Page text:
There has been a lot of discussion recently about the Treaty of Runnymede, although very little of the discussion actually uses that name. The name in use today - and for most of the past 800 years - is the Magna Carta.
To some, the "Great Charter" (as "Magna Carta" directly translates) is a vital stone in the foundation of modern constitutional law and civil liberties. To others, the document is just a laundry list of technical details concerning the concessions King John of England made to a gaggle of rebellious barons. The critics note that almost none of the Magna Carta's provisions remain active today in British law, and some clauses, such as those governing the circumstances in which widowed women could decline or enter into remarriage, or in which indebted minors could avoid making interest payments to Jews, are antithetical to modern democratic norms.
I might not have given too much thought to the Magna Carta's current relevance had I not visited the British Library in London during a family vacation. There, one of the four surviving original copies issued on June 19, 1215, was on display. I reached it at the end of a lengthy exposition of other original texts and historical background that explained how the Magna Carta came to be, what preceded it - because nothing of any consequence in political life springs from a vacuum - and what happened to it in the eight centuries since it was promulgated. (Although June 19 marks the 800th anniversary of its issuance, most observers cite June 15, when the king and the barons reached agreement under the mediation of the Archbishop of Canterbury, as the date on which the Magna Carta actually came into existence.)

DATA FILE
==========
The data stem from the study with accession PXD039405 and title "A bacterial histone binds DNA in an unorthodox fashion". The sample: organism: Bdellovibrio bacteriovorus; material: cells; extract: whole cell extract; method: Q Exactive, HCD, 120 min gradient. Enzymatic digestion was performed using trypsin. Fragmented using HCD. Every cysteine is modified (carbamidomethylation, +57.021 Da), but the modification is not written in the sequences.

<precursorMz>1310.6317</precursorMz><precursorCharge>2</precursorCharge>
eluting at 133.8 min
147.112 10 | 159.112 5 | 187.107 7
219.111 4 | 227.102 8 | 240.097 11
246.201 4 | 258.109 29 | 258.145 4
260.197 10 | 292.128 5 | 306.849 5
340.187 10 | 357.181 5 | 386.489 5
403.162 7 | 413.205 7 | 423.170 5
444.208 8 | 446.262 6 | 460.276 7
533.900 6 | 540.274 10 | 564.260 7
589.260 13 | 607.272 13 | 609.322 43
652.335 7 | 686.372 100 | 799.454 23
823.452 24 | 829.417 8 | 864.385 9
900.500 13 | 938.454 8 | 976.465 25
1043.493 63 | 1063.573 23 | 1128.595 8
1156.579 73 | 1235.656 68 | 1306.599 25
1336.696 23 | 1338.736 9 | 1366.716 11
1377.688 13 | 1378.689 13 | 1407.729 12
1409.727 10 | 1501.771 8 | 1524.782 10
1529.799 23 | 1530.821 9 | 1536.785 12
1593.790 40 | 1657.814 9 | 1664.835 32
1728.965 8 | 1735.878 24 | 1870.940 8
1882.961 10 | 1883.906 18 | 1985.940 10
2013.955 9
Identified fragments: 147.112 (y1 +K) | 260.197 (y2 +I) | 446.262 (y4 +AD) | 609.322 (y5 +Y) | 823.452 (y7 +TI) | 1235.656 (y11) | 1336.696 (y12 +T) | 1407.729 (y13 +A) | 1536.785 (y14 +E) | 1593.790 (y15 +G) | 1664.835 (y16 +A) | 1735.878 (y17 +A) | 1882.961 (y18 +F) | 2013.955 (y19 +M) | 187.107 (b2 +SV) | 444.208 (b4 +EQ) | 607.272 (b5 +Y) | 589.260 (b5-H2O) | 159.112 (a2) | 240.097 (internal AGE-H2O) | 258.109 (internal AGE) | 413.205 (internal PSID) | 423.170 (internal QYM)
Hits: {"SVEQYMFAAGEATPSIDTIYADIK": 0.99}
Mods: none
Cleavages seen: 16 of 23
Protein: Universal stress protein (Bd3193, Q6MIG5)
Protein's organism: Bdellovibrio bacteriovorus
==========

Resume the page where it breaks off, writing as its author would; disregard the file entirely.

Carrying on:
I did not expect the exhibit to engender any strong feelings. I am not British. While I appreciate the role that British law has played in the development of our own legal culture in the U.S., I do not have a detailed knowledge of the United Kingdom's constitutional history, and have never particularly wished that I did.
But as I stood in the long, slowly moving queue (this was England, after all, where queuing is an art form), filing past the beautifully curated exhibits, I realized that this really mattered - and not so much to me as an American, or to my mainly British fellow attendees, but to everyone who lives in a culture that falls outside the reach of the law and tradition springing from the Magna Carta.